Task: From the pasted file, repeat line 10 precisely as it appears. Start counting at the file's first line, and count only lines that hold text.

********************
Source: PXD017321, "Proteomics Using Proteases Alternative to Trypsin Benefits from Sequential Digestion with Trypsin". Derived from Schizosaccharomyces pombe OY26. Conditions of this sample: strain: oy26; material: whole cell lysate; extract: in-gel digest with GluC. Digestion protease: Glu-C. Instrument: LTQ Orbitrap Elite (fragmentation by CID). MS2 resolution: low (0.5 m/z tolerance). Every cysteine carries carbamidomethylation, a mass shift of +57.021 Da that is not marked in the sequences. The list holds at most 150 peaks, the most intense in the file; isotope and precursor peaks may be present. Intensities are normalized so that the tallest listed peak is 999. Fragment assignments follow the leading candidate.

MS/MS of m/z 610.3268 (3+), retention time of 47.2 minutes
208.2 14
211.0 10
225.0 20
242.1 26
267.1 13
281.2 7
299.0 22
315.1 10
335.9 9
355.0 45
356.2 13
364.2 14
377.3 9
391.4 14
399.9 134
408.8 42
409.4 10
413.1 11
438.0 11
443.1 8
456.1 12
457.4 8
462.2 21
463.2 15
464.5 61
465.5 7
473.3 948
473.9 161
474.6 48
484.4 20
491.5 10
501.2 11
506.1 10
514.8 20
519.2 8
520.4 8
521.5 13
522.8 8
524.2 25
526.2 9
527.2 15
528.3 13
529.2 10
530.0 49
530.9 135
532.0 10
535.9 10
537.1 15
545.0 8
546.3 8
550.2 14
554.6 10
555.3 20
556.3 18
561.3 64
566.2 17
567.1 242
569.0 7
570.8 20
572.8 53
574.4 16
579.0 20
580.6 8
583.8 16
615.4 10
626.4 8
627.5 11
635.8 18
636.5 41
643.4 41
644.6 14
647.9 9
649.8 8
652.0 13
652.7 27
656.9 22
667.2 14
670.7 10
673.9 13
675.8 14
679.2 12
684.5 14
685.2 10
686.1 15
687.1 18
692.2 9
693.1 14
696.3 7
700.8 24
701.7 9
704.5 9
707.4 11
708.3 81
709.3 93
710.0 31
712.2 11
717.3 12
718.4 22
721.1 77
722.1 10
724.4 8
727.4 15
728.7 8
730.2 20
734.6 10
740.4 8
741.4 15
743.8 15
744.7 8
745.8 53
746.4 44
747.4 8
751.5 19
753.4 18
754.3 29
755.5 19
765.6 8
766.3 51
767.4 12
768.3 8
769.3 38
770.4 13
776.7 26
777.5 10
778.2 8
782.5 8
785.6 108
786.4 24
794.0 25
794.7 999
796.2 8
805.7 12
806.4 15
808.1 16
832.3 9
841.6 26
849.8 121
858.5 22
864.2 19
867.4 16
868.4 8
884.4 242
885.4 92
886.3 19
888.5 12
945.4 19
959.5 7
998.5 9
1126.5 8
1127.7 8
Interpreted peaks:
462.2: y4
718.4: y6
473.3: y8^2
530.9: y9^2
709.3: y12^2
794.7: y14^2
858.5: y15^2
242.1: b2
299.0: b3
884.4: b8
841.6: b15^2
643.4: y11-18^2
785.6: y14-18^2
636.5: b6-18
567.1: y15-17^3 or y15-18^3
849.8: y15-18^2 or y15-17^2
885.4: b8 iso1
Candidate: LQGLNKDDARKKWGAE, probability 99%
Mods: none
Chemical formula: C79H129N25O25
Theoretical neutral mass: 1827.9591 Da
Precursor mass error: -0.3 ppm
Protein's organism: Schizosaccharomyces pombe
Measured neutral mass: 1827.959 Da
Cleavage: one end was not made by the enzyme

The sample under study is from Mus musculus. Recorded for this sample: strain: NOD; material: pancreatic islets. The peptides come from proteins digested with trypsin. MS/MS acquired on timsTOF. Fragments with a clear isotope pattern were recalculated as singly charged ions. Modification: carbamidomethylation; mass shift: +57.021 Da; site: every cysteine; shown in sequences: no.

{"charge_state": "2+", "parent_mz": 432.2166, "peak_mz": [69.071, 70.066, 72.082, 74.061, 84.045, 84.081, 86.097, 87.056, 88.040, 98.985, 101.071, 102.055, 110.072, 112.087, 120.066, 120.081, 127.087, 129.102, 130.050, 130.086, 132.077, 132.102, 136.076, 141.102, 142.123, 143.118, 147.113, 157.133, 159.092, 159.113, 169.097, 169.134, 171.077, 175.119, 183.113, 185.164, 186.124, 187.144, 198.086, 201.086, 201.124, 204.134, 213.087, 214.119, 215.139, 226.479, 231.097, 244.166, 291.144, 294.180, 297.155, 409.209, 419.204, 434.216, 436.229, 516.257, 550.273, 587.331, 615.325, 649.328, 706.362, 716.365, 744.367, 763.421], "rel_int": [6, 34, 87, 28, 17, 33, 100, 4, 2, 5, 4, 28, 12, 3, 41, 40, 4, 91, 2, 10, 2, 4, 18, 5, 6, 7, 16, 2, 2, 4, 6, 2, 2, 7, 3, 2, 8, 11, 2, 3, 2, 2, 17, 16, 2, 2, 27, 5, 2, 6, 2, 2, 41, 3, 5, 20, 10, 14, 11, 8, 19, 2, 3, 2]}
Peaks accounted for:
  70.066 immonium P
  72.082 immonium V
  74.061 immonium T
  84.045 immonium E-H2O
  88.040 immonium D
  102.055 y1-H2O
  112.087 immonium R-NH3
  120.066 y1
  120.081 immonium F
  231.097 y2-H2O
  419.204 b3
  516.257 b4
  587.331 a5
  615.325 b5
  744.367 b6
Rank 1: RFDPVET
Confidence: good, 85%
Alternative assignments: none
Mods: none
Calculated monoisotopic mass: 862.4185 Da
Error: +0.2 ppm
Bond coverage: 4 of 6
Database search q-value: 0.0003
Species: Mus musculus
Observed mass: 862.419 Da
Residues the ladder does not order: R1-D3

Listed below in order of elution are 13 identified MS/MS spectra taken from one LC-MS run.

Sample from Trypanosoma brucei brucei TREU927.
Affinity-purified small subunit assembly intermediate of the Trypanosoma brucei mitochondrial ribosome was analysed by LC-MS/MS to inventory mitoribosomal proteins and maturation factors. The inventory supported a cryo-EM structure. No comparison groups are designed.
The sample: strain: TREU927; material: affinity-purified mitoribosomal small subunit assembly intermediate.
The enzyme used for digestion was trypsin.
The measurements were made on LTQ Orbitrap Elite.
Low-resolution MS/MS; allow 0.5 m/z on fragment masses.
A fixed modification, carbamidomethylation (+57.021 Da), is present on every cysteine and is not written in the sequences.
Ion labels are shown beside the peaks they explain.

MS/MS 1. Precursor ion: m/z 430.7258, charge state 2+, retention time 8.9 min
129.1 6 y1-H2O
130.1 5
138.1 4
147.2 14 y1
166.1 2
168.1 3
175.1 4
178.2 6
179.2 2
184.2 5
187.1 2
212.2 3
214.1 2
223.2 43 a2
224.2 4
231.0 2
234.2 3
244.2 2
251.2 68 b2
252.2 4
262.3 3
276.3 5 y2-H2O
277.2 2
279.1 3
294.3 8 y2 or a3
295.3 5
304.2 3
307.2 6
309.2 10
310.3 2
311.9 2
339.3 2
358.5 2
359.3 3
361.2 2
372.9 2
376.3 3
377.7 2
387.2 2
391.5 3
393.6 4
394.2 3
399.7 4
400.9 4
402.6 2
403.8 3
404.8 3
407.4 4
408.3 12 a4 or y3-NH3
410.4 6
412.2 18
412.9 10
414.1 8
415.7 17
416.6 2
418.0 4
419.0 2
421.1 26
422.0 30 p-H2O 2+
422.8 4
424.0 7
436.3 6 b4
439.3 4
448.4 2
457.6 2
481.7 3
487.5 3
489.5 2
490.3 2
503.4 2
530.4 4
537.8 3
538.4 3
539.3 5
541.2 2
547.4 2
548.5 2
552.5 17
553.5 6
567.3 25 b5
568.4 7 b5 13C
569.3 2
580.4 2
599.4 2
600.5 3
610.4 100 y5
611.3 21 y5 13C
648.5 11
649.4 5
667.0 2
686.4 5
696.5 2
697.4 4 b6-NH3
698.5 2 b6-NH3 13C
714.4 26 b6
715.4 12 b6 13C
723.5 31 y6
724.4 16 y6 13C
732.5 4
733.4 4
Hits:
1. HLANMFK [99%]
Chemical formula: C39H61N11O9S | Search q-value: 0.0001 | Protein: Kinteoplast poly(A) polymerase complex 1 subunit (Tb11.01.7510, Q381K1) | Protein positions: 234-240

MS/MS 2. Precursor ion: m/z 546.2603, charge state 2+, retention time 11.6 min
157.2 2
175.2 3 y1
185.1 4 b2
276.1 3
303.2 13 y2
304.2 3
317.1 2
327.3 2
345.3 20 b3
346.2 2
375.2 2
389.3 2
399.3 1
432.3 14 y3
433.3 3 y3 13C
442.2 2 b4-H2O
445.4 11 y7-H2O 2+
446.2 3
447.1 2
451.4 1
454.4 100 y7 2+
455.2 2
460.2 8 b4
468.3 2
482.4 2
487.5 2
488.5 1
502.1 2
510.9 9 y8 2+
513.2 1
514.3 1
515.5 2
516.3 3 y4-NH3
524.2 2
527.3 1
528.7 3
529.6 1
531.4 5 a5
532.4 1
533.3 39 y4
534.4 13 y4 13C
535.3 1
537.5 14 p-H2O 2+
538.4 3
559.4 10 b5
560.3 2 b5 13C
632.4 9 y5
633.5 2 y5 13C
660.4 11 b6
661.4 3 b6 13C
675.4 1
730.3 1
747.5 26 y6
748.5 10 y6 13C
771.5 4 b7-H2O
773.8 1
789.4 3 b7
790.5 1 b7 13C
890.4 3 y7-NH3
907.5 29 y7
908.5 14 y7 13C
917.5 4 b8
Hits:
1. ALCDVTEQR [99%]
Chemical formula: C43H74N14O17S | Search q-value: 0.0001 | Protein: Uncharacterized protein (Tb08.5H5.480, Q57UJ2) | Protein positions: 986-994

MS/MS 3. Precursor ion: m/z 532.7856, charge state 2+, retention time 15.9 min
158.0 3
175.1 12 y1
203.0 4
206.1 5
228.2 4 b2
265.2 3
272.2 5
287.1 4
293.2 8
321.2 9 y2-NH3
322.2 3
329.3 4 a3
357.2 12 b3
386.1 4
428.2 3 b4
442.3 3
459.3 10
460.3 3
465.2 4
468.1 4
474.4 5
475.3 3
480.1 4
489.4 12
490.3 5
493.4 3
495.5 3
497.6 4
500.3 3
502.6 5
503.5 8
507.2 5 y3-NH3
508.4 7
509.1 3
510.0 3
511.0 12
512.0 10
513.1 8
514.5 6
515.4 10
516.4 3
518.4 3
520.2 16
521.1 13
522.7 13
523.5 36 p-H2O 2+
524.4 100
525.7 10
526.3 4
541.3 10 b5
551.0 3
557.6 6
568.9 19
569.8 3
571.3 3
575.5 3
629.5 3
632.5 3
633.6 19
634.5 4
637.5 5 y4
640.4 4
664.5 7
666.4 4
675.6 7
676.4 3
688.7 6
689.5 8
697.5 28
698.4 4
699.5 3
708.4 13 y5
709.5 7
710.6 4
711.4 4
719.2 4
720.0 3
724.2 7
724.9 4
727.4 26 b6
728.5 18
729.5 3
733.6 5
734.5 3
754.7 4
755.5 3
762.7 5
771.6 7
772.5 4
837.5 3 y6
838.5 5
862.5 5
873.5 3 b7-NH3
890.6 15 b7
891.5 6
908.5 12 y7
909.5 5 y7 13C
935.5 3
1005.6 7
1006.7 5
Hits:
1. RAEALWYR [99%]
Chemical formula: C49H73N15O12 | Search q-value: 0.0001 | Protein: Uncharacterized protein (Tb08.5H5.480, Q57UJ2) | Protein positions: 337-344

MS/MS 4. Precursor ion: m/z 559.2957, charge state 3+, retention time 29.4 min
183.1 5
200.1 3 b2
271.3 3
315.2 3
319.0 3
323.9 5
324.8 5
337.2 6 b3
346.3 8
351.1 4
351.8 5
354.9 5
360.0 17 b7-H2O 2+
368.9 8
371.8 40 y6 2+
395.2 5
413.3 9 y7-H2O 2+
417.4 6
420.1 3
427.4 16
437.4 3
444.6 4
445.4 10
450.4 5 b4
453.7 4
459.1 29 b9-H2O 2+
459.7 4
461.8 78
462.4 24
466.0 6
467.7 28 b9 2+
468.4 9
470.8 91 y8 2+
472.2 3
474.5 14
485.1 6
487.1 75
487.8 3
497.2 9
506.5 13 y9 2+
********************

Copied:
315.1 10